The Texan sun casts a mighty long shadow, but not as long as the one Paul Dalglish has lived under.
Paul Dalglish has found his place in the Texan sun
A Sunday shoot-out will give him the chance to stake out his own place in the sun as he carves out a new chapter for himself in the Lone Star state.
Dalglish Jr, son of Celtic, Liverpool and Scotland hero Kenny will line up for Houston Dynamos in American soccer's domestic showpiece, the Major League Soccer Final against New England Revolution.
And if he does nothing else in his life, 29-year-old Paul will be able to claim responsibility for dragging his father into the cyber-age.
Paul told BBC Sport: "He's had to master the internet to keep in touch. My dad has been watching the games streamed live on-line.
"Both him and my mum have webcams and that's the way I speak to them at home. In fact, I probably speak to him more now than I did when I was at home.
"But I'm trying to get him and my mum out here, it will be the first time they've seen me play for a while," says Paul.
I had always wanted to come to the States, not just for the football but for the lifestyle
Houston Dynamos Paul Dalglish
Sunday's final pits Paul against a New England Revolution side managed by a former Liverpool colleague of his father's, Steve Nicol.
"I actually played against Steve Nicol when I was first starting my career at Liverpool and he was at Sheffield Wednesday. He's done a great job out here, and has taken New England to two finals in his time in charge."
There is a refreshing frankness in Paul Dalglish's acceptance that he was destined to be a pretender and never a successor to King Kenny.
Spells at Kenny's stamping grounds of Celtic and Liverpool proved more of a kick-back than a leg-up, as did his father signing him for Newcastle.
A nomadic career saw him also have spells at Norwich, Wigan, Blackpool, Linfield and Modena.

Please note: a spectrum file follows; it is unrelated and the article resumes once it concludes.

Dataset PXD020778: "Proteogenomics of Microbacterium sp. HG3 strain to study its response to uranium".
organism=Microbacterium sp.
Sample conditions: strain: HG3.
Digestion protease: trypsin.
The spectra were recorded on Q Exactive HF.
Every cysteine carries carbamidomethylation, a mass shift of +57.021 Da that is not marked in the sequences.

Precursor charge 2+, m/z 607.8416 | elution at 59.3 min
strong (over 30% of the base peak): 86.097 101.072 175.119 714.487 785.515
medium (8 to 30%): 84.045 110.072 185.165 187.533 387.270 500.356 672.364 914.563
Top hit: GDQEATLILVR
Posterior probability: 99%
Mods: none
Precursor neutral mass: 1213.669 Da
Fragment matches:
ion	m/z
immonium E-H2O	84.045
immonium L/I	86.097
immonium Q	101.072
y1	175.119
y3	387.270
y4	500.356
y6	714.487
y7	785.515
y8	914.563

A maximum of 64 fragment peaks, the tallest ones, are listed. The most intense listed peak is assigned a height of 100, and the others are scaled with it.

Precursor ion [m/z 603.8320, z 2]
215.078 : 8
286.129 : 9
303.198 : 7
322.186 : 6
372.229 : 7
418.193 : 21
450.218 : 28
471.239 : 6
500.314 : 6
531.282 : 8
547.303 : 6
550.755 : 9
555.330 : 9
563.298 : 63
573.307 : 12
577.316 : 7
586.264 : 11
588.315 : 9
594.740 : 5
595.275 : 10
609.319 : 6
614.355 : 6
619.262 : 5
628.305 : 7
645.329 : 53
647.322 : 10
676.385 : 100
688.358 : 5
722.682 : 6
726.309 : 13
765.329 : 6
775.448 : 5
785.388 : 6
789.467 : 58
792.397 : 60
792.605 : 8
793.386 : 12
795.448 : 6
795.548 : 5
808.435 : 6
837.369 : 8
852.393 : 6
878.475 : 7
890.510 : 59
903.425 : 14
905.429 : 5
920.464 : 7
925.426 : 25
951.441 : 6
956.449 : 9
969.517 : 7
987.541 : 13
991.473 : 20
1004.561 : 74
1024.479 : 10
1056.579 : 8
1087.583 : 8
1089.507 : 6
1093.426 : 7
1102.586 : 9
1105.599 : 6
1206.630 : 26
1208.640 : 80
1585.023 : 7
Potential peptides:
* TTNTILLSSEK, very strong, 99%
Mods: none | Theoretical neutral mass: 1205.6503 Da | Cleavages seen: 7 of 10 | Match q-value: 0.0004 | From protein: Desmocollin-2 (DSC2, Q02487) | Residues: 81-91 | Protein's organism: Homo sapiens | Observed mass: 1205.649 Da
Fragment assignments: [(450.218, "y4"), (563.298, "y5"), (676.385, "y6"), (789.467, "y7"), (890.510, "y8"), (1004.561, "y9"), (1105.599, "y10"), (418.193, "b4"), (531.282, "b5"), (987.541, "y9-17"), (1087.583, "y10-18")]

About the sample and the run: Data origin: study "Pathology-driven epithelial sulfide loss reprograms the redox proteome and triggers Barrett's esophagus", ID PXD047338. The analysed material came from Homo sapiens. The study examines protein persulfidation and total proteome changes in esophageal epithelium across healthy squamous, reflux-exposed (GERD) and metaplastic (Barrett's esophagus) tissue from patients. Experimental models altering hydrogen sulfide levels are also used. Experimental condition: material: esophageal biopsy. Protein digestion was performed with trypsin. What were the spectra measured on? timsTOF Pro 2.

After a time-out from the game, he was given the chance to revive his career in Scotland at Livingston at the start of the 2005-06 season and before the January transfer window closed, he signed for Hibernian.
"I was happy there, I scored in Europe for them and I was starting to establish myself when the opportunity to come to America came up", says Dalglish who joined Dynamos in September, just before the MLS cut-off.
Two goals against Colorado Rapids made Dalglish an instant hit
"I had always wanted to come to the States, not just for the football but for the lifestyle.
"I have only been here a couple of months but I've settled into the style of playing quickly and I'm enjoying it."
Dalglish immediately endeared himself to Houston fans with a brace against Colorado Rapids to clinch the Western Conference title and a place in the final.
They were fox-in-the-box goals, reminiscent of his father, and the different demands of the MLS have propelled Dalglish back to his favoured position.
"I struggled with the physical side playing up front at home," admits Dalglish.
"I ended up playing wide in midfield but here my role is about getting on the shoulder of the last defender and get in behind to score goals.
"It's hard to compare the standard with that at home. It's a much more European style of play, partly because of the heat.
"It's more possession football, there are no long balls from front to back and the pace is slower until play gets into the final third. That's when it speeds up to score goals, which suits me."
I have a lot to prove to myself that I can still do it
Domestic soccer in the USA is still the subject of snide comment, harking back to the days when the old NASL was seen as a retirement home for the likes of Pele, Franz Beckenbauer and Johan Cruyff.
The MLS's attempts to justify itself are undermined by an exodus of the best US talent replaced, so the nay-sayers have it, by European bit-part players.
"To be honest, at the moment Europe is still the best place for them to play," admits Dalglish.
"But with the resources people are prepared to put in if it really takes off in 10-15 years' time all the American players will want to stay and play in their domestic league.
"The American attitude to sport is positive, they love success and it's not like back home where people build you up to knock you down.
"And the football out here is deadly serious. That's why I wanted to come here before I was 30, I didn't want people to accuse me of coming out here to take the money.
"I have a lot to prove to myself that I can still do it. Hopefully by the way I've been playing I still have a lot going and I've no doubt that Sunday is the biggest game of my career."